Even imaginary Buffy doesn’t always do what he wants her to.

The ninth night he saves her, his fever’s broken and he’s feeling more himself. Enough himself to tell Dawn to piss off when she sneaks into his crypt, climbs onto his stone bed and lies down next to him on the sweat-stained coverlet.

She doesn’t piss off. Instead, she huddles closer.

In the end, he puts his arm around her, pulls his ratty blanket over their heads and holds her tight, trying to ignore her silent sobs, while he carries on with his slayer saving.

Maybe it’s guilt over the piss off comment that does it – and if so, where the fuck did that come from? – but this time, he’s back in Glory’s torture chamber, the bitch’s fingers rammed into his cold, dead heart, squeezing the juice out of it, before dragging it bodily from his chest. There’s other nasty stuff too, to do with entrails, and eyeballs. But he withstands her torture so long, Glory misses her shot at going home.

She kills him, of course, but at least Buffy looks sad when she finds his dust. Anyway, as far as imaginary torture goes, Giles was better at it.

The tenth night he saves her, it’s not just her and Dawn he saves, but Joyce too. He’s killed Glory – somehow or other, it doesn’t matter how- and found a spell that cures brain cancer. Joyce gives him her permission to woo Buffy. She’s wearing a crinoline and a lace mob cap at the time and he’s in a morning suit, complete with stiff wing-collar, and with little gold-framed glasses perched on the end of his nose.

He jerks awake from that one in a panic, to find himself covered in sweat again. He must still have a touch of fever.

From the tenth night onwards, he’s back on his feet after a fashion. At any rate, he can hobble around the crypt on a pair of crutches and put an almost-sneer on his face when Harris drops by with another blood bag. There’s not much in the way of conversation between them. Harris is only doing it because of her, after all. But their eyes meet and there’s…something that wasn’t there before.

Never thought he’d share anything with a human again, least of all grief.

He wonders how long before they get around to blaming him (the way he blames himself) for not saving her when it mattered.

Dawn comes by, lets slip they’ve buried her out in the woods somewhere. There wasn’t really a funeral, but the lack of an invitation grates anyway. Seems they thought Angel wouldn’t like him being there.

That night, Captain Forehead comes visiting in person. It’s not a social call. Angel says all the bitter, hateful things the others haven’t said, but of course the old man’s giant ego insists he could have saved her if he’d been there instead of off jaunting in another dimension, and therefore it’s all his fault that she died.

It’s always about him, isn’t it?


In the end, they share a bottle or three (well, more like five) of Jack and…other things they used to share. Afterwards, they both cry (pissed as newts, don’t forget) and Angel falls asleep on top of him. He doesn’t sleep. Bastard’s too bloody heavy.

Not surprisingly, when he saves her that night, she thanks Angel, not him.

Bloody typical.

By the thirtieth night -a whole month after she died -he’s ventured back into the outside world, to find everything’s changed.

Willow and her witchy girlfriend (not crazy any more) have moved into Buffy’s house and Willow’s become the ipso facto leader of the Scooby Gang. Until recently, he’d have bet on Giles, but Willow’s clearly in her element. Besides, the Watcher’s too broken by grief.

As for himself, within minutes of his first hesitant knock on the front door, he’s been co-opted as part-time Scooby-cum-babysitter.

Which is a bit of a turnaround. He’d half-expected they would’ve disinvited him again. On the other hand, he’s the only ally outside their pathetic little group strong enough to protect Dawn, and they all know that.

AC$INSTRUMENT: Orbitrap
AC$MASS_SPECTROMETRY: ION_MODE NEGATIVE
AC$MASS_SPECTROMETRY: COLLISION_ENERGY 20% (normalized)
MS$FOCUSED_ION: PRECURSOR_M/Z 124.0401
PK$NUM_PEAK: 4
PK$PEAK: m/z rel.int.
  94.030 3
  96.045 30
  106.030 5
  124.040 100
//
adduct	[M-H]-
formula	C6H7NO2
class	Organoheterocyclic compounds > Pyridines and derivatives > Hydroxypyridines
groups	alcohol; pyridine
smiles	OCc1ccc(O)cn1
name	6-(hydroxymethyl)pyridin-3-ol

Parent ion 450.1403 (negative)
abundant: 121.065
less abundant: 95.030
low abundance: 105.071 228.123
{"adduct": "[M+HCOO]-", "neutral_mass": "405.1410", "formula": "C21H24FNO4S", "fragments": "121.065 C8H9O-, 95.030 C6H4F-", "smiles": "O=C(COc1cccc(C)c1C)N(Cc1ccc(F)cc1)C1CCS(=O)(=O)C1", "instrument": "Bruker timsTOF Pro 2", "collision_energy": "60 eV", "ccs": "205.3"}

Even Giles doesn’t say anything. The Watcher puts up a good front for Dawn, but it’s obvious the heart’s gone out of him. His war’s over.

For the briefest of moments, he finds himself wondering how they felt afterwards- Nikki Wood’s Watcher, and the Chinese slayer’s, whatever her name was.

Not that he cares (his guilt doesn’t stretch that far), but it must have felt like having their guts ripped out and trampled on, going by Giles’s expression.

He shrugs, puts the thought out of his head and deals another hand of cards. Turns out they’re quite happy to leave him in sole charge of the Slayer’s little sis -more and more, as the months pass – and Dawn’s a natural at poker. As for him, he can play almost without thinking – can laugh at stupid teen flicks on the telly, tell tall stories of his killing days – even teach the Niblet how to cheat – while inside his head, he goes on saving Buffy.

He knows it’s stupid, but he’s become obsessed with it.

It’s like if he can’t find a way to save her every night, he has to face up to his own failure once and for all. Worse still, she dies all over again.

Sixty nights have rolled around by the time he’s refined every scenario to do with Glory so they’re bloody near-perfect. In each one, even if he doesn’t get to live, Buffy always does.

On the sixty-first night, he decides to widen his scope. He’s bored of Glory (always was, truth be told), so he saves Buffy from Adam instead. This lasts him a week or two, and then he saves her from that crazy slayer who stole her body.

From the seventieth night onwards, he’s saving her from Angelus.

She’s especially grateful to him every single night while this lasts, having realised (finally!) what a ponce her ex is.

After a while, though, even the Angelus scenario’s played out.

When that happens, he panics at first, because he can’t let even one night go by without saving her. But in the end, he goes back to the beginning – to Glory’s tower. There must still be ways he hadn’t thought of, to be faster, cleverer – to save her even better.

By this time, Dawn is better at poker than he is himself and Giles is talking about going back to Blighty. Meanwhile, the Scoobies have secrets in their eyes which they don’t share with him.

He doesn’t care. He’s never kidded himself that they were friends.

Let them glance sidelong at him and whisper together in corners. Let Willow come home with darkness in her eyes and stinking of animal blood. Let them do what the hell they like.

None of it matters as long as he gets to go on saving her.

In the end, he saves her for one hundred and forty seven nights.

The one hundred and forty eighth night doesn’t count.


Originally posted at https://seasonal-spuffy.dreamwidth.org/815412.html